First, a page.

Taking Time for Tools

The design and implementation of the "World Editor" for WarCraft III was key to the successful realization of the role-playing game aspects found in the single-player campaign. The level designers worked hand-in-hand with the editor programmer to create a tool that was not only powerful but also easy enough for them to use day in and day out. While it's not uncommon to see tools created without much thought given to the end user, the growth of the World Editor was a cooperative venture between the people making it and the people using it. This was essential, not just because we intended to ship it as a part of the game, but also because we knew that we wanted to free up our game programmers as much as possible from having to do special-case programming for the campaign. By putting a heavy focus on designing a robust tool that the level designers could use to modify their work and then immediately review it in the game, we streamlined our development process [and gained] many more chances to iterate on those designs while reducing our required quality assurance testing time [see Chapter 17, "Proper Game Testing"]. It's said that a craftsman is only as good as his tools, so giving your craftsmen the best possible tools will help them create the best product they can.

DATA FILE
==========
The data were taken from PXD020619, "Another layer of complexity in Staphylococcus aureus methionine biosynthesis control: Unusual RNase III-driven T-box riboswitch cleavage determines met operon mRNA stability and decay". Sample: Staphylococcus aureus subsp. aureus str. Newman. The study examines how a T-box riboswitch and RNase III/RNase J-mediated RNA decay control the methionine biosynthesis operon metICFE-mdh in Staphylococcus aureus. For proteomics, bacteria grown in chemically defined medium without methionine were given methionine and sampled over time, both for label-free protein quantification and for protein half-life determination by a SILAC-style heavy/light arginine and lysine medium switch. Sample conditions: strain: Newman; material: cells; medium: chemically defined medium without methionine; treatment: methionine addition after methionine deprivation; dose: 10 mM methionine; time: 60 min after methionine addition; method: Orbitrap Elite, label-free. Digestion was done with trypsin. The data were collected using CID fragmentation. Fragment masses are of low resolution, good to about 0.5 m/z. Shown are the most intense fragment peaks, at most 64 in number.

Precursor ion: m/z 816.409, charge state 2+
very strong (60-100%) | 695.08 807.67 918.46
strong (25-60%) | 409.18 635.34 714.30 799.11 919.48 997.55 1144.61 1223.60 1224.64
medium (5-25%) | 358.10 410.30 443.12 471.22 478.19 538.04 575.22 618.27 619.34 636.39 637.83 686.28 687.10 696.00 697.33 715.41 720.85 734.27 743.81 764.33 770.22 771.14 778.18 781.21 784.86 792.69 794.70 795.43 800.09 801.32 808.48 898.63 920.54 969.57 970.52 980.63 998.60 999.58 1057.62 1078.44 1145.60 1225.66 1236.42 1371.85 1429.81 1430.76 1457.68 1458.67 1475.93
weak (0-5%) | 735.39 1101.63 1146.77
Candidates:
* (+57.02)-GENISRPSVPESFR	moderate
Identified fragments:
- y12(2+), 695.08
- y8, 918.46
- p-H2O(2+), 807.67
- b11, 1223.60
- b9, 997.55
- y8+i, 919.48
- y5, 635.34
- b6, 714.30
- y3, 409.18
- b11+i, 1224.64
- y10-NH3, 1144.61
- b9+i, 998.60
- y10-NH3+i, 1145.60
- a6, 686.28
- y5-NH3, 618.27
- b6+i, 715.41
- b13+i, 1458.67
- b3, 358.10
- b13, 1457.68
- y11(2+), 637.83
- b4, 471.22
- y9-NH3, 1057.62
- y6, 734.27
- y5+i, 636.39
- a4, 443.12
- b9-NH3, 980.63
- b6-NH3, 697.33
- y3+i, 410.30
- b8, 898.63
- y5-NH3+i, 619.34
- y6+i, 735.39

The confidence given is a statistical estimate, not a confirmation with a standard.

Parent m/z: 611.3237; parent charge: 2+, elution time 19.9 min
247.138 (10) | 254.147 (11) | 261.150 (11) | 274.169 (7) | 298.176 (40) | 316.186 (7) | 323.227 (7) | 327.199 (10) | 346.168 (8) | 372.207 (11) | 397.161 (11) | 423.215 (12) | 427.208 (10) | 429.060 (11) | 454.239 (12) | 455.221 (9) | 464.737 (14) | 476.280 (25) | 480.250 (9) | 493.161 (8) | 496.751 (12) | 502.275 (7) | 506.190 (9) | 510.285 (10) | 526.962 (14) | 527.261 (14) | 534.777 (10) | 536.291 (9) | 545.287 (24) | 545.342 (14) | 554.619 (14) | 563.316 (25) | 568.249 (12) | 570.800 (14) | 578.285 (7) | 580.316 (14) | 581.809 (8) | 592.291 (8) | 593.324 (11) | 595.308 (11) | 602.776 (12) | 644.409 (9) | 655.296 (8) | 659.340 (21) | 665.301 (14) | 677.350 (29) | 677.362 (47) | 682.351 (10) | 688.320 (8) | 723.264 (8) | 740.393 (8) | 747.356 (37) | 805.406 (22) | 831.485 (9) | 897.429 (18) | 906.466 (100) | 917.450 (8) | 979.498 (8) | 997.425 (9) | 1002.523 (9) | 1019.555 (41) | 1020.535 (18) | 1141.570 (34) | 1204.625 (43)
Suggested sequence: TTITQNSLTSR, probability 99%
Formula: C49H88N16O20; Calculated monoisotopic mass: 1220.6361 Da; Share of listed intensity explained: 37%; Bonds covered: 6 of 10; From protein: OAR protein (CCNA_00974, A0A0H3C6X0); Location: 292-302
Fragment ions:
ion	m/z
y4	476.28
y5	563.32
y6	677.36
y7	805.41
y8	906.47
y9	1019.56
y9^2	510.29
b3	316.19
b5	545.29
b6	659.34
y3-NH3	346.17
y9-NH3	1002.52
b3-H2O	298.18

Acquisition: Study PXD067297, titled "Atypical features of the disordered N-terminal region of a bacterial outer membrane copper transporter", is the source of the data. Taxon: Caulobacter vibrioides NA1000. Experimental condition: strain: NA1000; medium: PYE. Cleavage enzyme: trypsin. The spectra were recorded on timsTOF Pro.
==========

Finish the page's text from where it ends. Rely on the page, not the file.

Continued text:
Is there anything that Roper would've done differently? "We should have spent more time in designing the game before we put as many programmers and artists on the project as we did," he admits. Roper explains:

By nature, game design is a very organic and iterative process, but in our excitement to start making the game, we honestly put too many people on the project at too early a stage. It's difficult to gauge the proper numbers to assign to a project in the first weeks and months, but the biggest lesson we learned was to put as many designers into the mix as possible. Also, keeping multiple high-end designers in addition to the level designers on the project until the end was something we didn't address until later in the development process. Fortunately, we caught this issue before it was critical, but it certainly set back our balance and campaign designs to some extent.